To replace Horford and Teague the Hawks added Dwight Howard and gave the point guard reigns to Dennis Schröder.

I still believe that Schröder is not ready to be a starting point guard in this league. I feel he’s still too erratic and one of those players where he’ll do something and you’ll sit there and think “What the flip was that, Dennis???”. And that happens often too. I also worry about his shooting. One of the better things Teague did last year was shoot 40 % from behind the arc — a team best. Schröder shot 32% from behind the arc. Offensively, Jeff just makes better decisions and is a better offensive player than Dennis. But the one thing Dennis does have going for him is his defense — his defense is absolutely ready for a starting role and he should improve the team at the point guard position from a defensive point of view. I still think it’s too soon though…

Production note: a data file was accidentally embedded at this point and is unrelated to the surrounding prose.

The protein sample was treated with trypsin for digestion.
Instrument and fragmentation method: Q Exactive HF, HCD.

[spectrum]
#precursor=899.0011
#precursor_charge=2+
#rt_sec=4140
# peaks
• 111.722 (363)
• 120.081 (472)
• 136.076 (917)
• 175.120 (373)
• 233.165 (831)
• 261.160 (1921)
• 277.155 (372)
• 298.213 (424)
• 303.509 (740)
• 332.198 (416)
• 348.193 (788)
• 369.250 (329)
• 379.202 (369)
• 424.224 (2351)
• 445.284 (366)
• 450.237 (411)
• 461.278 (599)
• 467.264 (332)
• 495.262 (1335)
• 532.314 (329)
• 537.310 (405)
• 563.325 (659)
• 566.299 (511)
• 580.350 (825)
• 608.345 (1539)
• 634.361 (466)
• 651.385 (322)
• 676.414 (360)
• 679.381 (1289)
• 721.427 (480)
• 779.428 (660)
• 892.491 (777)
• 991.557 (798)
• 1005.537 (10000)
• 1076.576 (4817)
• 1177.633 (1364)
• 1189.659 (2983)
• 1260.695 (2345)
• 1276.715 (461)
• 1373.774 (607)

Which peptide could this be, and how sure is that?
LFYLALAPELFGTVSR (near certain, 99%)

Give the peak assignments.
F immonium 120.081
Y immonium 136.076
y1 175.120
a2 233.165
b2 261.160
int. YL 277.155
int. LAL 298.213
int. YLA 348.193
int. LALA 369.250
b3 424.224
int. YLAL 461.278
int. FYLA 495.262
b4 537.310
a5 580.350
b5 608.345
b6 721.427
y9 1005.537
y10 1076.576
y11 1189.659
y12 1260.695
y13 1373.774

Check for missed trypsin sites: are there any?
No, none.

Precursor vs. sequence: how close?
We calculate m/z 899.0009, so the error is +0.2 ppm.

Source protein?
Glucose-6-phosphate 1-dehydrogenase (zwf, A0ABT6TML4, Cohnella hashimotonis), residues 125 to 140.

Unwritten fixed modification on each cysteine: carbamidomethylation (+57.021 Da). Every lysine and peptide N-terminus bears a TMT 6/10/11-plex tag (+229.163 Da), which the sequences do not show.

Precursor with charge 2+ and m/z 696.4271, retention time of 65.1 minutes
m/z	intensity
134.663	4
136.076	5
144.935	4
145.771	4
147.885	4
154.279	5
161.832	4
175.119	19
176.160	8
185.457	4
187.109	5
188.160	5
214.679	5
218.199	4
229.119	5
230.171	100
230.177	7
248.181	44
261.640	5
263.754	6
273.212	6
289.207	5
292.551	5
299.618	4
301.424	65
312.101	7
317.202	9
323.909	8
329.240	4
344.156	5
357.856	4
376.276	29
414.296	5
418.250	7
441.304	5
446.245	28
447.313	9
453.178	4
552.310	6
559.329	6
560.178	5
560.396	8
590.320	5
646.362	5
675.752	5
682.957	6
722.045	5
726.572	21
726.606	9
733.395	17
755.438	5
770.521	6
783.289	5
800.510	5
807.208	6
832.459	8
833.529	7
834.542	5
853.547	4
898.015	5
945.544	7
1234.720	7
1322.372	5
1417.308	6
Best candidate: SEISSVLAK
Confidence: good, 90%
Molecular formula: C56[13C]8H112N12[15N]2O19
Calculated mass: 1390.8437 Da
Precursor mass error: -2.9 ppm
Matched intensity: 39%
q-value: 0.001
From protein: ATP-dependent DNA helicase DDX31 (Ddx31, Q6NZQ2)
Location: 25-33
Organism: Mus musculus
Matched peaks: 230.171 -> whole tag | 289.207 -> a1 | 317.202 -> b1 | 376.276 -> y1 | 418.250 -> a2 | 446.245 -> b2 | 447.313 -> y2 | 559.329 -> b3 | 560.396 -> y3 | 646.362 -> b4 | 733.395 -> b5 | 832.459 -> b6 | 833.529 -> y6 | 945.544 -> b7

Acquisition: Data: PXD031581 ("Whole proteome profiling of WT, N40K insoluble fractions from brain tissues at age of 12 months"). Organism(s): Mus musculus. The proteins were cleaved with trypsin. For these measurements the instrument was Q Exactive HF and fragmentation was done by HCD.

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Home is a place of refuge, a place to reset, regroup and re-energize; but for the Hawks, all they received was a 121-108 loss to the Cleveland Cavaliers.

In the first two and a half quarters, they returned back to the style of basketball that brings the most success to them as they forced turnovers, played physical and mailed in good looks from 3-point land. This game, Coach Budenholzer decided to shake things up a bit by adding more defense and hustle to the lineup, replacing Kyle Korver with Thabo Sefolosha and giving Kris Humphries more meaningful minutes.